Joint-employer. This term can cause some heartburn for our clients and anyone using a third-party employer of record for their workforce. The lines can be blurry, and the previous ruling interpretation made it much easier to pursue action against our clients in the case of FLSA violations. But this new ruling aims to simplify and clarify the lines for employers and gives our clients a bit more shield from that risk.
Joint Employer Summary
The U.S. Department of Labor (DOL) has limited joint employer liability under the Fair Labor Standards Act (FLSA). This ruling outlines the circumstances under which more than one business can be held liable for FLSA violations.
It adopts the “four-factor balancing test” from DOL's proposed version of the rule, while also clarifying that an employee's "economic dependence" on an employer does not determine whether it is a joint employer. The rule also outlines other scenarios that do not make joint employer status more or less likely under the FLSA. The four-factor balancing test lists criteria to meet for a company to be considered an employer and held accountable for FLSA compliance.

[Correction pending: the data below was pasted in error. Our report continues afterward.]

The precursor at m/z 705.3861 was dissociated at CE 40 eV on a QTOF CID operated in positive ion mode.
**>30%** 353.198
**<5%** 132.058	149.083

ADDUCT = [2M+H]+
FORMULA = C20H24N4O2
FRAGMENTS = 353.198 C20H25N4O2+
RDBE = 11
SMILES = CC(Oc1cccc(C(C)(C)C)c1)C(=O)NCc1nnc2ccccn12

The four-factor test criteria are as follows:
- Hires or fires the employee;
- Supervises and controls the employee’s work schedule or conditions of employment to a substantial degree;
- Determines the employee’s rate and method of payment; and
- Maintains the employee’s employment records.
The Key Take-Aways
The biggest takeaway is that all parties involved should be mindful of Federal, State, and Local rules regarding wage and hour laws. Populus Group will continue to monitor any changes and updates and keep everyone aware.
The Potential Impact
In the past, the line was much blurrier, and it was much easier for the government to go after our clients for any wage and hour claims made by our contractors (i.e. Populus Group and the client would be held jointly responsible for the claims). Now based on the criteria listed, Populus Group would primarily be on the hook and our clients essentially have a legal shield around them based on wage and hour claims.
This article should not be used as legal advice. For best reference, please use the DOL's Fact Sheet.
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